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What is an Arabica Café?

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  • Written By: Mary McMahon
  • Edited By: O. Wallace
  • Last Modified Date: 29 July 2017
  • Copyright Protected:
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Arabica café is a common name for Coffea arabica, also known as Arabica coffee or Arabian coffee. This plant has been grown in Yemen for over a thousand years and is used as a source of coffee, a beverage popular all over the world. Some coffeehouses and cafes take their name from the plant which supplies the chief ingredient of their primary menu item, and many cities have an “Arabica Café” which serves coffee and may have a Middle Eastern theme as a nod to the origins of coffee.

The Coffea genus appears to be native to Africa, but Middle Eastern traders quickly acquired and started cultivating the plant, in turn making coffee famous. Arabica café is well known for its intense, rich, well developed flavor which has made it popular among aficionados, with most luxury coffees being made with Arabica cultivars of coffee, rather than robusta cultivars. Arabian coffee is widely grown in many regions of the world with climates favorable for coffee growing.

This member of the Coffea genus prefers temperate, stable temperatures, even rainfall, somewhat acidic soil, and partial shade. It grows in USDA zones 10 and 11, with some gardeners cultivating it indoors as an ornamental plant. The plant has dark green evergreen leaves and small white flowers, producing berries which mature into coffee beans. The raw beans can be dried and then roasted and ground to produce coffee. Coffee cultivation requires time and commitment, as the plants take seven years to mature.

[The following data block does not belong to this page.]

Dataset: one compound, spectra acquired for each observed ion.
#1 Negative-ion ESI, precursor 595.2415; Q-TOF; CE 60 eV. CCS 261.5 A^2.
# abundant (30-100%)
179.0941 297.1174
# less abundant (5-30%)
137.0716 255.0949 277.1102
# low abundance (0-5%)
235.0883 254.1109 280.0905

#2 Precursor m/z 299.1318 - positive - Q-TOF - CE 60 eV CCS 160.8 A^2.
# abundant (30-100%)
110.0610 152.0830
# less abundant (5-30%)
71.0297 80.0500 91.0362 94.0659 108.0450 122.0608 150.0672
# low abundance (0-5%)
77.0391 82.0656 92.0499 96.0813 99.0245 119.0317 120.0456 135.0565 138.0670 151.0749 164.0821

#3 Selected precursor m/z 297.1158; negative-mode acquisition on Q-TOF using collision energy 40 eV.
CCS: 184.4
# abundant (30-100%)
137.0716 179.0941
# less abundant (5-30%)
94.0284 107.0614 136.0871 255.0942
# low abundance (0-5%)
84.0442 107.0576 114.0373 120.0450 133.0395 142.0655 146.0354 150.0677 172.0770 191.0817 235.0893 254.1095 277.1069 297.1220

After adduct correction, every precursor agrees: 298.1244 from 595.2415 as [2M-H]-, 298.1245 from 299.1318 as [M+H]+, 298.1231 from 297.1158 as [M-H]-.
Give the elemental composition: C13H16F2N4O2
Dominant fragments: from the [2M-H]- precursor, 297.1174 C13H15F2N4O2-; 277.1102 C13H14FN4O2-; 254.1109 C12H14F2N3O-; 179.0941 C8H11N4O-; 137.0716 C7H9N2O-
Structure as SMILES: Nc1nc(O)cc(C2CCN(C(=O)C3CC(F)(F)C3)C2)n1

Arabica café has the lowest caffeine content of the coffee cultivars grown for consumption. Some coffee producers will blend Arabica and robusta beans for the purpose of preserving the flavor of Arabica café while providing consumers with a kick of caffeine. Various flavors can be brought out with different curing and roasting techniques, and roasters may also add flavors during processing for products like vanilla coffee and blueberry coffee.

Some coffee producers have developed very unique Arabica café cultivars which are famous for their flavor, intensity, or other traits. Some of these cultivars have been certified to ensure that only plants from a particular lineage grown in a particular area can be sold under that cultivar's label. This is designed to protect the heritage and integrity of unique Arabica cultivars, ensuring that they will remain consistent. Consumers may pay a high price for such coffee, prizing it for its quality and brewing performance.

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